A discussion arose about whether one could substitute ongoing availability with continuing availability and what the difference would be, if any. Actually, my gut feeling told me it should've been continued availability instead of continuing.

This made me wonder: are these two exchangeable as well? Is there any subtle difference in meaning that I'm missing? continuing availability just sounds wrong, but I can't seem to put my finger on it as to why.

2 Answers 2


There is a slight difference between the two.

Use continued when you are speaking about availability that has persisted up till a point in time (e.g., now) but may not persist past it.

Use continuing when you are speaking about availability that will persist into the future.

  • 2
    Not so fast, Magnus! Robusto's claim does not hold for me. The two phrases are indistinguishable. I can't think of a context in which choosing one over the other makes any semantic difference. This example needs continued/ing consideration. Jan 16, 2013 at 23:20
  • Well, my belly says he's got a point, but if someone has a better explanation I'm all ears...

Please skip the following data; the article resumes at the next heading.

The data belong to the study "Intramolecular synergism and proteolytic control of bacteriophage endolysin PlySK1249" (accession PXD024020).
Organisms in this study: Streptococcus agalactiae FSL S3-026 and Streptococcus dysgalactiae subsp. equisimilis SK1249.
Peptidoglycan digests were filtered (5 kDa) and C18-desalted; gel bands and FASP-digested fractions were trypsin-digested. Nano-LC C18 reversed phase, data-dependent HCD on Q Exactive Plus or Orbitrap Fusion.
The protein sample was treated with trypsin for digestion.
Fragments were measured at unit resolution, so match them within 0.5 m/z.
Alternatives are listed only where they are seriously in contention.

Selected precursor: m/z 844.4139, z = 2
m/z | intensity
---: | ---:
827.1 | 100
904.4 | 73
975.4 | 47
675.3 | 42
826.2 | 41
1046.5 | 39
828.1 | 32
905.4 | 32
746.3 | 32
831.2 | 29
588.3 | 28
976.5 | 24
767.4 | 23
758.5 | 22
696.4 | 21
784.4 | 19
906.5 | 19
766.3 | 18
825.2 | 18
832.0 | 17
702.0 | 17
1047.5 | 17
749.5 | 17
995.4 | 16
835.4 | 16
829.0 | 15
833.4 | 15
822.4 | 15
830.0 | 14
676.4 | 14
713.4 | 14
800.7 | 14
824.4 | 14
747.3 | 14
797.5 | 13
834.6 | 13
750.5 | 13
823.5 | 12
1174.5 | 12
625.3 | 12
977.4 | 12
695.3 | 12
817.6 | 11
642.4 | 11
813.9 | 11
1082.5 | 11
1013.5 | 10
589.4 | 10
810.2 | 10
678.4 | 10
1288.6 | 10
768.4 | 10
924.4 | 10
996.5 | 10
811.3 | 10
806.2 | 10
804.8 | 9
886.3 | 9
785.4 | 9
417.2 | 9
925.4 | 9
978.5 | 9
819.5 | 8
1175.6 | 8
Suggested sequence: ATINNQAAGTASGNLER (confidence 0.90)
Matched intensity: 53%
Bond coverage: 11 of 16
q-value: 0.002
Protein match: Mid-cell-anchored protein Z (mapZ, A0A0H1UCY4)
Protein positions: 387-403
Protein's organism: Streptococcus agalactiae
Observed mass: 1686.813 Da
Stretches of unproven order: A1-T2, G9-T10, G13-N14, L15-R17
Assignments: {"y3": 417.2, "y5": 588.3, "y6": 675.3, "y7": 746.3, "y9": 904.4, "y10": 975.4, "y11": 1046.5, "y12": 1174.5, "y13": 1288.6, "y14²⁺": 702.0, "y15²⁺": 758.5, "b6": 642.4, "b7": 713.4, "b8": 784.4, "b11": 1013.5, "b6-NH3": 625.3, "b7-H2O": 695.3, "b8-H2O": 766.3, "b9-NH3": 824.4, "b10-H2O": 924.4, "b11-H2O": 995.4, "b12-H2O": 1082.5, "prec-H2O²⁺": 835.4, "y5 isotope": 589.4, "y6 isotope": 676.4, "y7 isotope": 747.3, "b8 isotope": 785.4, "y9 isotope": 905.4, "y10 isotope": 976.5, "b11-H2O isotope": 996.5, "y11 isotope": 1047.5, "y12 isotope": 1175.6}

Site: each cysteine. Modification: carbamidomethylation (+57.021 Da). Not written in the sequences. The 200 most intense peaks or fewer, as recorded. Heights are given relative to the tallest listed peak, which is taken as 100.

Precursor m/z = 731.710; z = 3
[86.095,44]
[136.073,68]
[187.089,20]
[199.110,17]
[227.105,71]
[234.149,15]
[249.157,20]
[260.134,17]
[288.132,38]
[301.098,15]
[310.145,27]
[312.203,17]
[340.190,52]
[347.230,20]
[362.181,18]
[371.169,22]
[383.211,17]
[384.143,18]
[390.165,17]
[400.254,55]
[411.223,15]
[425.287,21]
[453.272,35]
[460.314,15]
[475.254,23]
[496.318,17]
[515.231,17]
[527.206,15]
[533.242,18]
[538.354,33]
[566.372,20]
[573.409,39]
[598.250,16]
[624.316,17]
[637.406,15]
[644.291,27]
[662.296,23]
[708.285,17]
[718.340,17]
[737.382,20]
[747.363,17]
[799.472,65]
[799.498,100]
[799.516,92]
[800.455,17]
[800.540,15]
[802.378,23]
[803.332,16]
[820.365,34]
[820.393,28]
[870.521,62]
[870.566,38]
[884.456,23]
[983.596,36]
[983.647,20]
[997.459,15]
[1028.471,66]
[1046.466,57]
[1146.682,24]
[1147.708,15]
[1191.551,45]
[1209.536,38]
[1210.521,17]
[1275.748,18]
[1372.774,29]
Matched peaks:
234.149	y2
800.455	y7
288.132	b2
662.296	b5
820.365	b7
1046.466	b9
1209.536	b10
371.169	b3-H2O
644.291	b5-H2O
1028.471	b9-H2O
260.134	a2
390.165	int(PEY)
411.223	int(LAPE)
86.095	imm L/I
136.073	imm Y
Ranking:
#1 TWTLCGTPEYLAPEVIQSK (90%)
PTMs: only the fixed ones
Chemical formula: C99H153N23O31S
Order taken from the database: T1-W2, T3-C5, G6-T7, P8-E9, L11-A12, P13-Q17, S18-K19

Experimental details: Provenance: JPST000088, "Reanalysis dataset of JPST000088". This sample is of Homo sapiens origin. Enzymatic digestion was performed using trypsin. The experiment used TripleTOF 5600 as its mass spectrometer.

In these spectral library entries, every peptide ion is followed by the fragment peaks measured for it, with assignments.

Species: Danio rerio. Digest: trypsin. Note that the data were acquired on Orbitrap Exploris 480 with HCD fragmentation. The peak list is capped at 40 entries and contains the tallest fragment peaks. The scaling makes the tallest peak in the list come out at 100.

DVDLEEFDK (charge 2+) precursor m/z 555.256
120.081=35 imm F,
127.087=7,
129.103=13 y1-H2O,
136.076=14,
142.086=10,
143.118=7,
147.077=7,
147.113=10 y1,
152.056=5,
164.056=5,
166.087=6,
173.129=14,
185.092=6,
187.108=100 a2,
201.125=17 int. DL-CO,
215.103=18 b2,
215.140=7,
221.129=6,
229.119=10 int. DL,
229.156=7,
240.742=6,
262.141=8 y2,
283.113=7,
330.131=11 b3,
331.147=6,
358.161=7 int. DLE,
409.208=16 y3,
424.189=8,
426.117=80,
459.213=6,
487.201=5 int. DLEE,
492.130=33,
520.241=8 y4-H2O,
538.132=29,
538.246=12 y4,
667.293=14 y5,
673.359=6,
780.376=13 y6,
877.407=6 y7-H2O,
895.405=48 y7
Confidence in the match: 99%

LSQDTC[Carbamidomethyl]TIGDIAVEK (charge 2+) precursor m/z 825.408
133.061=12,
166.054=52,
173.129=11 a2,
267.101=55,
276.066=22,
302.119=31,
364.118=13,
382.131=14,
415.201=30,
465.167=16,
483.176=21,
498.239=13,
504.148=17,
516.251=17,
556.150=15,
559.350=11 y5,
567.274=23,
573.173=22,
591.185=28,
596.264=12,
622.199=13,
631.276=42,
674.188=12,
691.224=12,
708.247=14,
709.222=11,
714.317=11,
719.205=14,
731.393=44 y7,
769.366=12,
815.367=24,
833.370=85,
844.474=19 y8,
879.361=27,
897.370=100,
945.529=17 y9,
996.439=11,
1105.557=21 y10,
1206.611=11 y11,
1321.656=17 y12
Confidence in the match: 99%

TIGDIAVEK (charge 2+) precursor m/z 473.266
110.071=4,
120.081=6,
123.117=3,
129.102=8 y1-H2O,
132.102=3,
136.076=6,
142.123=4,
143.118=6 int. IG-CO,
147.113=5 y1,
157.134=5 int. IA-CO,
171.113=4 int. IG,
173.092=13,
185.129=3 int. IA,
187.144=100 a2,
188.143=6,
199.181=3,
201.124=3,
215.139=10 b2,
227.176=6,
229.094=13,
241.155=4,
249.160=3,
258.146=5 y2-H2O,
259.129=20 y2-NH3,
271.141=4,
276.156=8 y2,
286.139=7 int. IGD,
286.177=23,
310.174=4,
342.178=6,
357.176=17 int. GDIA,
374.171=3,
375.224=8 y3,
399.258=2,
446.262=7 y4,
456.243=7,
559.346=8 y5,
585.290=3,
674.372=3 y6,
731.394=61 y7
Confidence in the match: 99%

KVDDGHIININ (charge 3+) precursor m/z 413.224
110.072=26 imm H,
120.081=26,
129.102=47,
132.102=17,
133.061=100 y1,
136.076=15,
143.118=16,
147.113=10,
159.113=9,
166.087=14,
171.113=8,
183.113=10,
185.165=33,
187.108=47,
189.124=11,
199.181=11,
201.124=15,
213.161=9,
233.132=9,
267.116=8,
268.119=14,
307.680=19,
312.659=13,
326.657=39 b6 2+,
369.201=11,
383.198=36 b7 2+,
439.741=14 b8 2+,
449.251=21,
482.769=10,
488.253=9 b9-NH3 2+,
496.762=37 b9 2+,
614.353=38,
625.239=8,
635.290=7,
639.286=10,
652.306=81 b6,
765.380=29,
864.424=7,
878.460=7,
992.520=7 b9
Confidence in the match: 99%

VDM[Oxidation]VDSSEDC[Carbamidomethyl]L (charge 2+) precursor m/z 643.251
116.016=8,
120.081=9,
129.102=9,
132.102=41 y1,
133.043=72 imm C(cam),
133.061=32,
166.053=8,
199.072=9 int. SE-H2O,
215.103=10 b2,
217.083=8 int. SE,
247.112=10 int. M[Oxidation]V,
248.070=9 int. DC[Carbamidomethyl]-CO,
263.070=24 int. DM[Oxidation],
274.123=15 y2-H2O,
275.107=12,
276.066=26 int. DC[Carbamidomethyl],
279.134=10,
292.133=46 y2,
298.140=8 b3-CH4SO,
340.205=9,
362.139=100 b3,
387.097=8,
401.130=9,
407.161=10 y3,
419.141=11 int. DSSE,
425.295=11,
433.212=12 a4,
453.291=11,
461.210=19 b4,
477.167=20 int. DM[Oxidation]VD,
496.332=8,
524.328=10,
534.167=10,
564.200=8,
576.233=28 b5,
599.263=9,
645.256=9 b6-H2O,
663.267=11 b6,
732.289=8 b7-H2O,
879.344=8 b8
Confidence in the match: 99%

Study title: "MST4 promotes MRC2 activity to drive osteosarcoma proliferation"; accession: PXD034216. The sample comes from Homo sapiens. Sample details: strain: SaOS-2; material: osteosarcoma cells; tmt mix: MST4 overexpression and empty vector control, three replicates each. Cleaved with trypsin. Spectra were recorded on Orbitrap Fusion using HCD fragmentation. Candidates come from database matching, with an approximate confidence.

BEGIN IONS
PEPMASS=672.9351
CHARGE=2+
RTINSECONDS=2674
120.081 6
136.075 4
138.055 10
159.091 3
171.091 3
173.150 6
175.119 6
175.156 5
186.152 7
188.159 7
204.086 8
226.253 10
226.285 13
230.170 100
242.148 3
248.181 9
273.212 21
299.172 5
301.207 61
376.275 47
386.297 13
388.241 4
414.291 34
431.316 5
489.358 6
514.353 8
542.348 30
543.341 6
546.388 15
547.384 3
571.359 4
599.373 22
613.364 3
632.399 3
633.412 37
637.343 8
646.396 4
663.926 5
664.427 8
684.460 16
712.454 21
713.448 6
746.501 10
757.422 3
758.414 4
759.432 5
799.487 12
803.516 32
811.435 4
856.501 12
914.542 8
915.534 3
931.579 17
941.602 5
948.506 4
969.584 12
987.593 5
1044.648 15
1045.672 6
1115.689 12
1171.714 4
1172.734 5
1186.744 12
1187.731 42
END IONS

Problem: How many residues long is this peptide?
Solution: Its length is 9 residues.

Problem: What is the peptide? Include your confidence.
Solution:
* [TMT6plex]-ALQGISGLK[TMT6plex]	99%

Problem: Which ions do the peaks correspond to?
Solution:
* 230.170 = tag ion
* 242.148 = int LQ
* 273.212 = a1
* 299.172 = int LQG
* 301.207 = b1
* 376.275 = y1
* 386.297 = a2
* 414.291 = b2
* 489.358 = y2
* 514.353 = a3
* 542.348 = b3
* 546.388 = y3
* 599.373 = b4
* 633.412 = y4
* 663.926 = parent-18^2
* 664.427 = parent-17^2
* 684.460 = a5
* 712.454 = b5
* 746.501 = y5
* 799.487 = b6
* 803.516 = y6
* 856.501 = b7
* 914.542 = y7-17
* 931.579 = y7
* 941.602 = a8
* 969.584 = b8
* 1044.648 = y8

– Magnus
    Jan 17, 2013 at 6:21
  • What about continuous? Would you say "the continouos increment of... has produced..." or continuing or what?
    – skan
    Dec 7, 2018 at 0:30

"Continuing" is the effort make whatever ongoing into the future but may stop any time and for any reason, "continued" refers to picking up where is left and not moving forward and you make it move and keep it going.

  • I think Robusto's answer is closer to the mark than yours. Consider the phrase, "the United States' continued/continuing involvement in Afghanistan." It seems to me that the implication of continued is "not yet ended," with a hint that the persistence of the involvement goes against expectations. In contrast, continuing seems to me to be a neutral way of saying simply "ongoing." I don't see continued (as you seem to) as being, under normal circumstances, a synonym for resumed.
    – Sven Yargs
    Mar 23, 2016 at 22:13
  • The sense of "being' is there but in the shadow. The word 'continued' says it all, although the involvement goes against 'expectation', it is continued to be doing what they had been doing. You can even see the action being displayed in the word 'continued'; it brings you to the battle field you haven't been. It's 'being' as close as you can get. It is how I feel about it. Thanks for your comment on my post Sven Yargs -- Roger Chang Mar 23, 2016 at 23:13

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